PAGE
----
Afraid of nuclear power?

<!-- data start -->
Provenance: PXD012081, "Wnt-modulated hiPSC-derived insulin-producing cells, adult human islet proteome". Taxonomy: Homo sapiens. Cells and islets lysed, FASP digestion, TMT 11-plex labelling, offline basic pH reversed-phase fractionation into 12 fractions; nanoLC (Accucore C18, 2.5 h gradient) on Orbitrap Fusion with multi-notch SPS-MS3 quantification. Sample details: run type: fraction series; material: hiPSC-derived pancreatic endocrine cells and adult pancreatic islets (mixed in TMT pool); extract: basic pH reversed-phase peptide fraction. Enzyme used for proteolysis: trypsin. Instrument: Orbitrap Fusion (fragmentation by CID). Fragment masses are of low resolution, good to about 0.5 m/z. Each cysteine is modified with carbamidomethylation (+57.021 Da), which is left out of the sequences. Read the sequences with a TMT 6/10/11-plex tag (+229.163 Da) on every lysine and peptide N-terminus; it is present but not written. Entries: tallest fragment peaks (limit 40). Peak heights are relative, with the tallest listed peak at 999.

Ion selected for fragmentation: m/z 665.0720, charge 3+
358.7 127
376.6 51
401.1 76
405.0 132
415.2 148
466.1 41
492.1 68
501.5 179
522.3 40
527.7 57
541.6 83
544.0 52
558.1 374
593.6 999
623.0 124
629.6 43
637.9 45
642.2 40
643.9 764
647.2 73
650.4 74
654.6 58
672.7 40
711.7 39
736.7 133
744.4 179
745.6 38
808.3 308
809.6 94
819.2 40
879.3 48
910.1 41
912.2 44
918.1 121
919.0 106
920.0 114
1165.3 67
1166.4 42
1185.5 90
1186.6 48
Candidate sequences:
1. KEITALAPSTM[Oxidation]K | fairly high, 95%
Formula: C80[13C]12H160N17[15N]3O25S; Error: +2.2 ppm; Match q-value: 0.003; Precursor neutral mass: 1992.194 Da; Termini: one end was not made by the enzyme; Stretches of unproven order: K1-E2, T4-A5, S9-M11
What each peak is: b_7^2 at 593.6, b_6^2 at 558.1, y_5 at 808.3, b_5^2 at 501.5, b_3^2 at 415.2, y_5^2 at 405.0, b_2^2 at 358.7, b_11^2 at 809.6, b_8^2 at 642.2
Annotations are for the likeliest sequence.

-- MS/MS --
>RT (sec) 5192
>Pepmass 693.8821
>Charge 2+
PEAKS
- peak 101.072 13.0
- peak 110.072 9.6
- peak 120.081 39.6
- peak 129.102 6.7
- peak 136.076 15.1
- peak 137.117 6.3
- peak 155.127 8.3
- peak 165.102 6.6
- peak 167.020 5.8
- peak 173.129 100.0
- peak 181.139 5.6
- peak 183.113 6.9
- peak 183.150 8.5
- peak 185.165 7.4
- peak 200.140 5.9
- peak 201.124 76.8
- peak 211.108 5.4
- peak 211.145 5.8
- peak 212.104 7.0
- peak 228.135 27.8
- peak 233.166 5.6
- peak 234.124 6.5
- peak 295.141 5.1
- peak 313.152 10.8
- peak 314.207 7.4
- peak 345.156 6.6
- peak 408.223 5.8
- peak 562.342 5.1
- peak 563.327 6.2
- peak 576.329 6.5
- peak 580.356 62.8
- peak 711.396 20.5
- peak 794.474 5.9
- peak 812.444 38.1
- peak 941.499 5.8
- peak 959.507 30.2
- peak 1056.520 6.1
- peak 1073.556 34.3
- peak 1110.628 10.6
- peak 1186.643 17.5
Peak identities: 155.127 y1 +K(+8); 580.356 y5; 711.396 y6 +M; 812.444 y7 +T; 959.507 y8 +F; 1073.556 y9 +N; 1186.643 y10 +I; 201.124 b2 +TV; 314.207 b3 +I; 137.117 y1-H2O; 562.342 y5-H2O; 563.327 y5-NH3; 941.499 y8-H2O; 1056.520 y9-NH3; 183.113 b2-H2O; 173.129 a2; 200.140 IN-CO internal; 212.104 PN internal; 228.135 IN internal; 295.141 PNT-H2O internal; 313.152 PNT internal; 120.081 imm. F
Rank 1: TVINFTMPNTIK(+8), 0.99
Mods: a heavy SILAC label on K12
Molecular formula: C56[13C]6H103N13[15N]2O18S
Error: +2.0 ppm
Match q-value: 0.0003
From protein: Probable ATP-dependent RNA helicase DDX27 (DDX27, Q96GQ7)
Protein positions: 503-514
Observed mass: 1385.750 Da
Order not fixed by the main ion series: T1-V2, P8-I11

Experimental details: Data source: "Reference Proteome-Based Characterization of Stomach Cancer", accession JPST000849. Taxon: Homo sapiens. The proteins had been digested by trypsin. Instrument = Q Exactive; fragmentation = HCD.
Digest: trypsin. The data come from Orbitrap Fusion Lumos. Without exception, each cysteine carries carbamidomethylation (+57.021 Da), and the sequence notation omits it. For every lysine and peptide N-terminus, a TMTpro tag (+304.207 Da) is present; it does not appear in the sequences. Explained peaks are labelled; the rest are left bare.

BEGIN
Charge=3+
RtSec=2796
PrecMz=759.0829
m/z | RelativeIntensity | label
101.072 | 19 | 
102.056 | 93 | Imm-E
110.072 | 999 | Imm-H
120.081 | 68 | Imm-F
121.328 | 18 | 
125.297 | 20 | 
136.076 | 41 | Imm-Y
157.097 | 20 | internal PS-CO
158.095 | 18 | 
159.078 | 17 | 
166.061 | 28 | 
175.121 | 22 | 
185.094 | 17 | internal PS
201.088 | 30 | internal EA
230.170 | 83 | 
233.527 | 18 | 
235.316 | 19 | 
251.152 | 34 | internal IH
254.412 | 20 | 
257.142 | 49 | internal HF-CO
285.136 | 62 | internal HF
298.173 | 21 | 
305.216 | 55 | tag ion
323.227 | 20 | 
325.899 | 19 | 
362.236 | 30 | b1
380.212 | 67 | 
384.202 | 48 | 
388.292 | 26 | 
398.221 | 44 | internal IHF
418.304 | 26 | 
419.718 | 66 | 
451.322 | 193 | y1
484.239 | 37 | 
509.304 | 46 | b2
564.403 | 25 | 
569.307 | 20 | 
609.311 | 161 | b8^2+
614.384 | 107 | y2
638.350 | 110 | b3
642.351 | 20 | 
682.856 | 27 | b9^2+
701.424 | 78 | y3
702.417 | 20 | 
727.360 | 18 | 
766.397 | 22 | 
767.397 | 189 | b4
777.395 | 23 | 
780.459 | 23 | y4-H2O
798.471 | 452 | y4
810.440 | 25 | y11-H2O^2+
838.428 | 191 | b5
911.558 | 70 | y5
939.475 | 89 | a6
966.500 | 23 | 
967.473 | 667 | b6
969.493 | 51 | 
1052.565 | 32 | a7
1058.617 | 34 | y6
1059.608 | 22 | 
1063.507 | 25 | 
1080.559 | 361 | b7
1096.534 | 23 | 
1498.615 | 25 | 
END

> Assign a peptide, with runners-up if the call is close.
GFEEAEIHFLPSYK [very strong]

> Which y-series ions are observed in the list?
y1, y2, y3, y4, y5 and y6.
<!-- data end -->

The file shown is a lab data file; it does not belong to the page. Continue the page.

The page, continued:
In ’97, the Cassini probe was launched, and this was accompanied by a great controversy regarding the danger of radioactive contamination, that could have taken place during the launch or during the probe’s passage near the Earth. In fact the probe was put in orbit by a launch vehicle, Titan IV which had a load of 33 kg of plutonium-238 (the largest amount of plutonium ever taken into space) and it was fed by radioisotope thermoelectric generators (RTG). These generators do not have atomic reactors, they simply exploit the heat produced by the radioactive decay of a small amount of plutonium to produce electric current. Plutonium is a highly toxic element, it is so toxic that for humans, less than one millionth of a gram is considered a carcinogen dose – Furthermore, its half-life is only 88 years, that makes it 300 times more toxic than plutonium 239 that is used in the construction of nuclear devices. At the time of the mentioned Cassini-Huygens mission, which had the task of taking a probe into orbit around Saturn and letting another fall on its moon Titan, NASA rapidly pointed out that the RTG and the containers for the combustible were designed to overcome any type of accident and remain intact, even in case of accidents of a catastrophic nature. With regard to the plutonium, it was stacked in containers made of a special heat-resistant ceramic, with the property of breaking instead of pulverizing into particles that could be inhaled, and subdivided into different modules, each having different layers to protect them from heat and any impact. However, in the past accidents of a certain gravity have occurred various times. Six Soviet missions that carried radioactive material on board, failed, and in the case of NASA, 3 out of 24. On 21 April 1964, the satellite SNAP-9a disintegrated, falling back onto the Earth. According to a Report of the Organization for Economic Co-operation and Development in 1989, debris from the satellite are present in all the continents and at all latitudes.